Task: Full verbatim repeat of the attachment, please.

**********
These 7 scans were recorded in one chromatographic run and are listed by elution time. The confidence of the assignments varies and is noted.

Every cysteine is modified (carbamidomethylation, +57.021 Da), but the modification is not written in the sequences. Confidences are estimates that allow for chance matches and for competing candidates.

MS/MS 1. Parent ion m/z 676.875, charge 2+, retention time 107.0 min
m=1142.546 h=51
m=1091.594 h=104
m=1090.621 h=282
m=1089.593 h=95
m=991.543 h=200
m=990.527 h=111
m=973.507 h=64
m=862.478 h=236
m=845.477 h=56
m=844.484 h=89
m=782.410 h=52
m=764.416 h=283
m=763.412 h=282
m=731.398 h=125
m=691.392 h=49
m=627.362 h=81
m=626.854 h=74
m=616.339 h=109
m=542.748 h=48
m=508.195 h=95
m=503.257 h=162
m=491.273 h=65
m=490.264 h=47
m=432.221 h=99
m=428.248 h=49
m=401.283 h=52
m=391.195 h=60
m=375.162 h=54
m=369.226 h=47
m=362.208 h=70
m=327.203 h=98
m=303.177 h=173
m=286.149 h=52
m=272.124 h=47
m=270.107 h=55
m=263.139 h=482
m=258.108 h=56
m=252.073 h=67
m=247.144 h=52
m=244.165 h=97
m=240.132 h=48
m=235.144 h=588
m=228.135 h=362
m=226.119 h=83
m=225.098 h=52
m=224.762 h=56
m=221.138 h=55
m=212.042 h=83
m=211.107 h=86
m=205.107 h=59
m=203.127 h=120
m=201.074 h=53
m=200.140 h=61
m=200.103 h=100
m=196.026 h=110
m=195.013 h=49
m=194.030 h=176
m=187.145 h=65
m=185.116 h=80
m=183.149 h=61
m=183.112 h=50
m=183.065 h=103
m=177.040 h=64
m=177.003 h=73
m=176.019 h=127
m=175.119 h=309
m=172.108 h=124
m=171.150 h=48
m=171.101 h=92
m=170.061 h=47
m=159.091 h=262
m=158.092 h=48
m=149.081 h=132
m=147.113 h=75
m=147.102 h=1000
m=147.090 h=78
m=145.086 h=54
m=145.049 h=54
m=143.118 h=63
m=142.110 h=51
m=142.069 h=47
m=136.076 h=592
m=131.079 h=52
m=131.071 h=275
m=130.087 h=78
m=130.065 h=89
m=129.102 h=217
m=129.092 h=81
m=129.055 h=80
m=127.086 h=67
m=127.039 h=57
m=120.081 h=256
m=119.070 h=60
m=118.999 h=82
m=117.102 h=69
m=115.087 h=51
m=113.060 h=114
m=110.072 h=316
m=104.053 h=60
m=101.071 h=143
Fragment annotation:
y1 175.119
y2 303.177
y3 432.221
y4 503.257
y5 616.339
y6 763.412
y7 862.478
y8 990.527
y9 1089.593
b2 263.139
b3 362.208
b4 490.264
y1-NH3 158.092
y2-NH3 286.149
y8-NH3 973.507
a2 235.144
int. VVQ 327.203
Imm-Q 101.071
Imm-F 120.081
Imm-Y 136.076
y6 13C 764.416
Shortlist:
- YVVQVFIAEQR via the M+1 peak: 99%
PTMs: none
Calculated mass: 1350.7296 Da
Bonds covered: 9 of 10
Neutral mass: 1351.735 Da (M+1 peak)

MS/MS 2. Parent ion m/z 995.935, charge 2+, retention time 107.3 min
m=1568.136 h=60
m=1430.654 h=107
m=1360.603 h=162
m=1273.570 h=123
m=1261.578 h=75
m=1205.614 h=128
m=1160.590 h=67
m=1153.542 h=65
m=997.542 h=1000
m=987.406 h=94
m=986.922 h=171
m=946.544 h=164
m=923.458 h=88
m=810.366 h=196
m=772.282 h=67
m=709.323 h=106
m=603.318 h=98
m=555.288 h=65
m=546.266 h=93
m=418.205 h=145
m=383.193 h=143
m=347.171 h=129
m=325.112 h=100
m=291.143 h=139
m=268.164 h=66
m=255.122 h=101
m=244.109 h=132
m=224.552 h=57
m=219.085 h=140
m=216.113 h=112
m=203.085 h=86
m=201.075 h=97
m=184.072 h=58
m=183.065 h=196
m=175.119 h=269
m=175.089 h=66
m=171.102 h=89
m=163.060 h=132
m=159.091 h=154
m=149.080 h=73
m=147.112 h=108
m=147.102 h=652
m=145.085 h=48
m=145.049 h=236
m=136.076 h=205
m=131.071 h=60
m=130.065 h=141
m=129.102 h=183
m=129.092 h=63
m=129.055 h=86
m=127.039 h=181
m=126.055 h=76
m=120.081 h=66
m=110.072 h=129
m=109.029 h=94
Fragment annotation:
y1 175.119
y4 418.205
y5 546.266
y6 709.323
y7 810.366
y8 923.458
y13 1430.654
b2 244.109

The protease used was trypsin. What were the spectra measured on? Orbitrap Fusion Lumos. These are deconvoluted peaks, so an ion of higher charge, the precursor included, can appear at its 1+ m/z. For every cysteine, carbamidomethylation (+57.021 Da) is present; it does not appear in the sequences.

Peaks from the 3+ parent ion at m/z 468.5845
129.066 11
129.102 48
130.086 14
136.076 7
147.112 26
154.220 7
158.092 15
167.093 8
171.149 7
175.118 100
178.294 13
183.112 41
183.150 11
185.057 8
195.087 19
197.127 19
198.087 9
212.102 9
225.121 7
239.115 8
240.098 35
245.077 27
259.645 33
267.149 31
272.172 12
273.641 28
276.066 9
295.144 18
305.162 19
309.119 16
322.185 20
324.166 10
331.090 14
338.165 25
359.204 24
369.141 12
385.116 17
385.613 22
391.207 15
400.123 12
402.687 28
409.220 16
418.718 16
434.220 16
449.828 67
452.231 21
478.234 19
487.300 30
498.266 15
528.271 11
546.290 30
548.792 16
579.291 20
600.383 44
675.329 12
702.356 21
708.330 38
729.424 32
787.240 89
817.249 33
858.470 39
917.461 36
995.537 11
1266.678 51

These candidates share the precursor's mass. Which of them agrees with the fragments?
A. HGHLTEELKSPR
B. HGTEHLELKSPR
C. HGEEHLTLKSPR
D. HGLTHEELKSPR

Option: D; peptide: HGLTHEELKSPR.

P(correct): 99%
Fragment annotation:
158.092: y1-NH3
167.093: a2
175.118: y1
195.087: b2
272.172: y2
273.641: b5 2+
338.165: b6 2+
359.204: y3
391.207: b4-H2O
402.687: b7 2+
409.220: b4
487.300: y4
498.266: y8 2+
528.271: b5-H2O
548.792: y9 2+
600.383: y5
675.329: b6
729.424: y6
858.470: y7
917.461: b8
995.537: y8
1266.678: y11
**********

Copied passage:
These 7 scans were recorded in one chromatographic run and are listed by elution time. The confidence of the assignments varies and is noted.

Every cysteine is modified (carbamidomethylation, +57.021 Da), but the modification is not written in the sequences. Confidences are estimates that allow for chance matches and for competing candidates.

MS/MS 1. Parent ion m/z 676.875, charge 2+, retention time 107.0 min
m=1142.546 h=51
m=1091.594 h=104
m=1090.621 h=282
m=1089.593 h=95
m=991.543 h=200
m=990.527 h=111
m=973.507 h=64
m=862.478 h=236
m=845.477 h=56
m=844.484 h=89
m=782.410 h=52
m=764.416 h=283
m=763.412 h=282
m=731.398 h=125
m=691.392 h=49
m=627.362 h=81
m=626.854 h=74
m=616.339 h=109
m=542.748 h=48
m=508.195 h=95
m=503.257 h=162
m=491.273 h=65
m=490.264 h=47
m=432.221 h=99
m=428.248 h=49
m=401.283 h=52
m=391.195 h=60
m=375.162 h=54
m=369.226 h=47
m=362.208 h=70
m=327.203 h=98
m=303.177 h=173
m=286.149 h=52
m=272.124 h=47
m=270.107 h=55
m=263.139 h=482
m=258.108 h=56
m=252.073 h=67
m=247.144 h=52
m=244.165 h=97
m=240.132 h=48
m=235.144 h=588
m=228.135 h=362
m=226.119 h=83
m=225.098 h=52
m=224.762 h=56
m=221.138 h=55
m=212.042 h=83
m=211.107 h=86
m=205.107 h=59
m=203.127 h=120
m=201.074 h=53
m=200.140 h=61
m=200.103 h=100
m=196.026 h=110
m=195.013 h=49
m=194.030 h=176
m=187.145 h=65
m=185.116 h=80
m=183.149 h=61
m=183.112 h=50
m=183.065 h=103
m=177.040 h=64
m=177.003 h=73
m=176.019 h=127
m=175.119 h=309
m=172.108 h=124
m=171.150 h=48
m=171.101 h=92
m=170.061 h=47
m=159.091 h=262
m=158.092 h=48
m=149.081 h=132
m=147.113 h=75
m=147.102 h=1000
m=147.090 h=78
m=145.086 h=54
m=145.049 h=54
m=143.118 h=63
m=142.110 h=51
m=142.069 h=47
m=136.076 h=592
m=131.079 h=52
m=131.071 h=275
m=130.087 h=78
m=130.065 h=89
m=129.102 h=217
m=129.092 h=81
m=129.055 h=80
m=127.086 h=67
m=127.039 h=57
m=120.081 h=256
m=119.070 h=60
m=118.999 h=82
m=117.102 h=69
m=115.087 h=51
m=113.060 h=114
m=110.072 h=316
m=104.053 h=60
m=101.071 h=143
Fragment annotation:
y1 175.119
y2 303.177
y3 432.221
y4 503.257
y5 616.339
y6 763.412
y7 862.478
y8 990.527
y9 1089.593
b2 263.139
b3 362.208
b4 490.264
y1-NH3 158.092
y2-NH3 286.149
y8-NH3 973.507
a2 235.144
int. VVQ 327.203
Imm-Q 101.071
Imm-F 120.081
Imm-Y 136.076
y6 13C 764.416
Shortlist:
- YVVQVFIAEQR via the M+1 peak: 99%
PTMs: none
Calculated mass: 1350.7296 Da
Bonds covered: 9 of 10
Neutral mass: 1351.735 Da (M+1 peak)

MS/MS 2. Parent ion m/z 995.935, charge 2+, retention time 107.3 min
m=1568.136 h=60
m=1430.654 h=107
m=1360.603 h=162
m=1273.570 h=123
m=1261.578 h=75
m=1205.614 h=128
m=1160.590 h=67
m=1153.542 h=65
m=997.542 h=1000
m=987.406 h=94
m=986.922 h=171
m=946.544 h=164
m=923.458 h=88
m=810.366 h=196
m=772.282 h=67
m=709.323 h=106
m=603.318 h=98
m=555.288 h=65
m=546.266 h=93
m=418.205 h=145
m=383.193 h=143
m=347.171 h=129
m=325.112 h=100
m=291.143 h=139
m=268.164 h=66
m=255.122 h=101
m=244.109 h=132
m=224.552 h=57
m=219.085 h=140
m=216.113 h=112
m=203.085 h=86
m=201.075 h=97
m=184.072 h=58
m=183.065 h=196
m=175.119 h=269
m=175.089 h=66
m=171.102 h=89
m=163.060 h=132
m=159.091 h=154
m=149.080 h=73
m=147.112 h=108
m=147.102 h=652
m=145.085 h=48
m=145.049 h=236
m=136.076 h=205
m=131.071 h=60
m=130.065 h=141
m=129.102 h=183
m=129.092 h=63
m=129.055 h=86
m=127.039 h=181
m=126.055 h=76
m=120.081 h=66
m=110.072 h=129
m=109.029 h=94
Fragment annotation:
y1 175.119
y4 418.205
y5 546.266
y6 709.323
y7 810.366
y8 923.458
y13 1430.654
b2 244.109

The protease used was trypsin. What were the spectra measured on? Orbitrap Fusion Lumos. These are deconvoluted peaks, so an ion of higher charge, the precursor included, can appear at its 1+ m/z. For every cysteine, carbamidomethylation (+57.021 Da) is present; it does not appear in the sequences.

Peaks from the 3+ parent ion at m/z 468.5845
129.066 11
129.102 48
130.086 14
136.076 7
147.112 26
154.220 7
158.092 15
167.093 8
171.149 7
175.118 100
178.294 13
183.112 41
183.150 11
185.057 8
195.087 19
197.127 19
198.087 9
212.102 9
225.121 7
239.115 8
240.098 35
245.077 27
259.645 33
267.149 31
272.172 12
273.641 28
276.066 9
295.144 18
305.162 19
309.119 16
322.185 20
324.166 10
331.090 14
338.165 25
359.204 24
369.141 12
385.116 17
385.613 22
391.207 15
400.123 12
402.687 28
409.220 16
418.718 16
434.220 16
449.828 67
452.231 21
478.234 19
487.300 30
498.266 15
528.271 11
546.290 30
548.792 16
579.291 20
600.383 44
675.329 12
702.356 21
708.330 38
729.424 32
787.240 89
817.249 33
858.470 39
917.461 36
995.537 11
1266.678 51

These candidates share the precursor's mass. Which of them agrees with the fragments?
A. HGHLTEELKSPR
B. HGTEHLELKSPR
C. HGEEHLTLKSPR
D. HGLTHEELKSPR

Option: D; peptide: HGLTHEELKSPR.

P(correct): 99%
Fragment annotation:
158.092: y1-NH3
167.093: a2
175.118: y1
195.087: b2
272.172: y2
273.641: b5 2+
338.165: b6 2+
359.204: y3
391.207: b4-H2O
402.687: b7 2+
409.220: b4
487.300: y4
498.266: y8 2+
528.271: b5-H2O
548.792: y9 2+
600.383: y5
675.329: b6
729.424: y6
858.470: y7
917.461: b8
995.537: y8
1266.678: y11